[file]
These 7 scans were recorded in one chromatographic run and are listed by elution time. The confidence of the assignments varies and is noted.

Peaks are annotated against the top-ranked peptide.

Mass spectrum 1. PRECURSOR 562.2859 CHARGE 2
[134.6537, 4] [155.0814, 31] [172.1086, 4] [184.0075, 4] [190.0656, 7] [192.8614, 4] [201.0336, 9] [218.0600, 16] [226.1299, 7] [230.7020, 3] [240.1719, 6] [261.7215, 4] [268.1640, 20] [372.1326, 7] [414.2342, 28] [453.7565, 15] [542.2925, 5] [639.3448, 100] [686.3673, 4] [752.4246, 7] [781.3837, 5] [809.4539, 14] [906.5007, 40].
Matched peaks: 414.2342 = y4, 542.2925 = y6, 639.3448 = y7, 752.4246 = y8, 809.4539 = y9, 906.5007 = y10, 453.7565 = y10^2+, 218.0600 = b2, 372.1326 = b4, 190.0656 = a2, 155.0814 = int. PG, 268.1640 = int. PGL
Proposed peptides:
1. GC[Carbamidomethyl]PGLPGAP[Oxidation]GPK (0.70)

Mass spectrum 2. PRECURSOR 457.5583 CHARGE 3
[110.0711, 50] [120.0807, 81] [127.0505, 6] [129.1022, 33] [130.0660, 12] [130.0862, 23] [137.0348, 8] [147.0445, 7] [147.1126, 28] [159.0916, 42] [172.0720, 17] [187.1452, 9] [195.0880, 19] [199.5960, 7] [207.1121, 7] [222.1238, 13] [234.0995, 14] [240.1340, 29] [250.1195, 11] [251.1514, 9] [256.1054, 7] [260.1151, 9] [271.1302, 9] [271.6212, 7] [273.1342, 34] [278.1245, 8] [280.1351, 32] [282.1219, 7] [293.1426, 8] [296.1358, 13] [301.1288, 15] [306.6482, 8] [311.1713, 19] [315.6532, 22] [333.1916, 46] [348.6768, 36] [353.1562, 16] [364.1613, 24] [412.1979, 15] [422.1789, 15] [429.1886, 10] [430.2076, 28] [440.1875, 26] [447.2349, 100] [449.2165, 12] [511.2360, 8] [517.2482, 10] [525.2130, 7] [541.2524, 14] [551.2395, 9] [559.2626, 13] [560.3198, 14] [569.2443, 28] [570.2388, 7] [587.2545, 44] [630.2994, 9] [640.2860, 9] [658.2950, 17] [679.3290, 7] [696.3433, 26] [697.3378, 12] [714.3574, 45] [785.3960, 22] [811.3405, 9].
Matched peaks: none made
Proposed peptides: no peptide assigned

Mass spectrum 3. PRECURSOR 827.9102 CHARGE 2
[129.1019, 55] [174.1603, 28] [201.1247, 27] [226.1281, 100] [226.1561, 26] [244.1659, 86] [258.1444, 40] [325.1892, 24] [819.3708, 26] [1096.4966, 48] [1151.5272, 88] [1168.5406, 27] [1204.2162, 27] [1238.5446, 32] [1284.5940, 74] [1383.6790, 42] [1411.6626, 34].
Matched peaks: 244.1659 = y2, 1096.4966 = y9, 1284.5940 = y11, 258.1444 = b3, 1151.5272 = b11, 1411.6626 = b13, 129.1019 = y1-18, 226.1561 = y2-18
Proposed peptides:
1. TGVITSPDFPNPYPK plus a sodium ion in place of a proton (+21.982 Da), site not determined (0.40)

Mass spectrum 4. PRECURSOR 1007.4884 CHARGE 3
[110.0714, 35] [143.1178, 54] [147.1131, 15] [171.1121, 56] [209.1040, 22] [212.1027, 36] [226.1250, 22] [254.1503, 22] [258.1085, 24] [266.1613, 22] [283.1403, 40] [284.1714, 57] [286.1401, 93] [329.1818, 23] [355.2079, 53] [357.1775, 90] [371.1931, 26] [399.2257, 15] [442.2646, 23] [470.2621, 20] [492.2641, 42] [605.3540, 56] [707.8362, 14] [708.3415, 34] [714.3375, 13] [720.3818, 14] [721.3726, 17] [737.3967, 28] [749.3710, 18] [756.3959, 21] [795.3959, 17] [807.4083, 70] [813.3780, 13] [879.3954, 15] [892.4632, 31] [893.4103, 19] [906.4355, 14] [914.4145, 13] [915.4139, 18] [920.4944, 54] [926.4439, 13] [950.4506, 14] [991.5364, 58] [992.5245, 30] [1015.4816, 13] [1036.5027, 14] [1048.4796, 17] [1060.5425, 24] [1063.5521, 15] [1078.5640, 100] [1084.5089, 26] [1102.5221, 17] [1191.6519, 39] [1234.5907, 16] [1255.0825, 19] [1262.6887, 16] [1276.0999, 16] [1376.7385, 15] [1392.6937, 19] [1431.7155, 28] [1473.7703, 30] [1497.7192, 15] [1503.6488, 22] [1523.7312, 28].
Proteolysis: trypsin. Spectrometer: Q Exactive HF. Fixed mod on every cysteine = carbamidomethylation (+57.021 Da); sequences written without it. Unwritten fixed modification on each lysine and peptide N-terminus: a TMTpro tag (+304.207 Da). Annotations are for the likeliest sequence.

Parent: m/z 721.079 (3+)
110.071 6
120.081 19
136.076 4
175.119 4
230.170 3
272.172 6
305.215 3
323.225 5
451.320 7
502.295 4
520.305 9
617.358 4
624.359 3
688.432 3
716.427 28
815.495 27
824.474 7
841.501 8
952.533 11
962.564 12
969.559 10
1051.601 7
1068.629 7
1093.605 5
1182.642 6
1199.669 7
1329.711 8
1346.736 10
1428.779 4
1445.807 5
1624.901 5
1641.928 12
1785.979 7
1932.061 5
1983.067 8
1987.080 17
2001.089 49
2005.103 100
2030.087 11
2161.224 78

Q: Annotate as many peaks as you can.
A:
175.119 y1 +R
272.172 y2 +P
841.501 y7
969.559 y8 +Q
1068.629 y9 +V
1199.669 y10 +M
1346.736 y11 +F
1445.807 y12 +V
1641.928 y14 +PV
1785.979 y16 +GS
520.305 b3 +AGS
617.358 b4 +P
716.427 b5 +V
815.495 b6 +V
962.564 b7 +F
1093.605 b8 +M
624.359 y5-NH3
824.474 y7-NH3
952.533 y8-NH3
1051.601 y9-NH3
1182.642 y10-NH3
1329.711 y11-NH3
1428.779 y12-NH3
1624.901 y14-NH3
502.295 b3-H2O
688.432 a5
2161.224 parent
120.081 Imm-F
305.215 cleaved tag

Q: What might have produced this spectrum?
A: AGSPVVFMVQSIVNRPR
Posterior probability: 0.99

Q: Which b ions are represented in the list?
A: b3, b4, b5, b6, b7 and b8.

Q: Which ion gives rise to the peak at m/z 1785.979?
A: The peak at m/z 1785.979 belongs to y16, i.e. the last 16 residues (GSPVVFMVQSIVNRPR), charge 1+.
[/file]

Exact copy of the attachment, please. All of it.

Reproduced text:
These 7 scans were recorded in one chromatographic run and are listed by elution time. The confidence of the assignments varies and is noted.

Peaks are annotated against the top-ranked peptide.

Mass spectrum 1. PRECURSOR 562.2859 CHARGE 2
[134.6537, 4] [155.0814, 31] [172.1086, 4] [184.0075, 4] [190.0656, 7] [192.8614, 4] [201.0336, 9] [218.0600, 16] [226.1299, 7] [230.7020, 3] [240.1719, 6] [261.7215, 4] [268.1640, 20] [372.1326, 7] [414.2342, 28] [453.7565, 15] [542.2925, 5] [639.3448, 100] [686.3673, 4] [752.4246, 7] [781.3837, 5] [809.4539, 14] [906.5007, 40].
Matched peaks: 414.2342 = y4, 542.2925 = y6, 639.3448 = y7, 752.4246 = y8, 809.4539 = y9, 906.5007 = y10, 453.7565 = y10^2+, 218.0600 = b2, 372.1326 = b4, 190.0656 = a2, 155.0814 = int. PG, 268.1640 = int. PGL
Proposed peptides:
1. GC[Carbamidomethyl]PGLPGAP[Oxidation]GPK (0.70)

Mass spectrum 2. PRECURSOR 457.5583 CHARGE 3
[110.0711, 50] [120.0807, 81] [127.0505, 6] [129.1022, 33] [130.0660, 12] [130.0862, 23] [137.0348, 8] [147.0445, 7] [147.1126, 28] [159.0916, 42] [172.0720, 17] [187.1452, 9] [195.0880, 19] [199.5960, 7] [207.1121, 7] [222.1238, 13] [234.0995, 14] [240.1340, 29] [250.1195, 11] [251.1514, 9] [256.1054, 7] [260.1151, 9] [271.1302, 9] [271.6212, 7] [273.1342, 34] [278.1245, 8] [280.1351, 32] [282.1219, 7] [293.1426, 8] [296.1358, 13] [301.1288, 15] [306.6482, 8] [311.1713, 19] [315.6532, 22] [333.1916, 46] [348.6768, 36] [353.1562, 16] [364.1613, 24] [412.1979, 15] [422.1789, 15] [429.1886, 10] [430.2076, 28] [440.1875, 26] [447.2349, 100] [449.2165, 12] [511.2360, 8] [517.2482, 10] [525.2130, 7] [541.2524, 14] [551.2395, 9] [559.2626, 13] [560.3198, 14] [569.2443, 28] [570.2388, 7] [587.2545, 44] [630.2994, 9] [640.2860, 9] [658.2950, 17] [679.3290, 7] [696.3433, 26] [697.3378, 12] [714.3574, 45] [785.3960, 22] [811.3405, 9].
Matched peaks: none made
Proposed peptides: no peptide assigned

Mass spectrum 3. PRECURSOR 827.9102 CHARGE 2
[129.1019, 55] [174.1603, 28] [201.1247, 27] [226.1281, 100] [226.1561, 26] [244.1659, 86] [258.1444, 40] [325.1892, 24] [819.3708, 26] [1096.4966, 48] [1151.5272, 88] [1168.5406, 27] [1204.2162, 27] [1238.5446, 32] [1284.5940, 74] [1383.6790, 42] [1411.6626, 34].
Matched peaks: 244.1659 = y2, 1096.4966 = y9, 1284.5940 = y11, 258.1444 = b3, 1151.5272 = b11, 1411.6626 = b13, 129.1019 = y1-18, 226.1561 = y2-18
Proposed peptides:
1. TGVITSPDFPNPYPK plus a sodium ion in place of a proton (+21.982 Da), site not determined (0.40)

Mass spectrum 4. PRECURSOR 1007.4884 CHARGE 3
[110.0714, 35] [143.1178, 54] [147.1131, 15] [171.1121, 56] [209.1040, 22] [212.1027, 36] [226.1250, 22] [254.1503, 22] [258.1085, 24] [266.1613, 22] [283.1403, 40] [284.1714, 57] [286.1401, 93] [329.1818, 23] [355.2079, 53] [357.1775, 90] [371.1931, 26] [399.2257, 15] [442.2646, 23] [470.2621, 20] [492.2641, 42] [605.3540, 56] [707.8362, 14] [708.3415, 34] [714.3375, 13] [720.3818, 14] [721.3726, 17] [737.3967, 28] [749.3710, 18] [756.3959, 21] [795.3959, 17] [807.4083, 70] [813.3780, 13] [879.3954, 15] [892.4632, 31] [893.4103, 19] [906.4355, 14] [914.4145, 13] [915.4139, 18] [920.4944, 54] [926.4439, 13] [950.4506, 14] [991.5364, 58] [992.5245, 30] [1015.4816, 13] [1036.5027, 14] [1048.4796, 17] [1060.5425, 24] [1063.5521, 15] [1078.5640, 100] [1084.5089, 26] [1102.5221, 17] [1191.6519, 39] [1234.5907, 16] [1255.0825, 19] [1262.6887, 16] [1276.0999, 16] [1376.7385, 15] [1392.6937, 19] [1431.7155, 28] [1473.7703, 30] [1497.7192, 15] [1503.6488, 22] [1523.7312, 28].
Proteolysis: trypsin. Spectrometer: Q Exactive HF. Fixed mod on every cysteine = carbamidomethylation (+57.021 Da); sequences written without it. Unwritten fixed modification on each lysine and peptide N-terminus: a TMTpro tag (+304.207 Da). Annotations are for the likeliest sequence.

Parent: m/z 721.079 (3+)
110.071 6
120.081 19
136.076 4
175.119 4
230.170 3
272.172 6
305.215 3
323.225 5
451.320 7
502.295 4
520.305 9
617.358 4
624.359 3
688.432 3
716.427 28
815.495 27
824.474 7
841.501 8
952.533 11
962.564 12
969.559 10
1051.601 7
1068.629 7
1093.605 5
1182.642 6
1199.669 7
1329.711 8
1346.736 10
1428.779 4
1445.807 5
1624.901 5
1641.928 12
1785.979 7
1932.061 5
1983.067 8
1987.080 17
2001.089 49
2005.103 100
2030.087 11
2161.224 78

Q: Annotate as many peaks as you can.
A:
175.119 y1 +R
272.172 y2 +P
841.501 y7
969.559 y8 +Q
1068.629 y9 +V
1199.669 y10 +M
1346.736 y11 +F
1445.807 y12 +V
1641.928 y14 +PV
1785.979 y16 +GS
520.305 b3 +AGS
617.358 b4 +P
716.427 b5 +V
815.495 b6 +V
962.564 b7 +F
1093.605 b8 +M
624.359 y5-NH3
824.474 y7-NH3
952.533 y8-NH3
1051.601 y9-NH3
1182.642 y10-NH3
1329.711 y11-NH3
1428.779 y12-NH3
1624.901 y14-NH3
502.295 b3-H2O
688.432 a5
2161.224 parent
120.081 Imm-F
305.215 cleaved tag

Q: What might have produced this spectrum?
A: AGSPVVFMVQSIVNRPR
Posterior probability: 0.99

Q: Which b ions are represented in the list?
A: b3, b4, b5, b6, b7 and b8.

Q: Which ion gives rise to the peak at m/z 1785.979?
A: The peak at m/z 1785.979 belongs to y16, i.e. the last 16 residues (GSPVVFMVQSIVNRPR), charge 1+.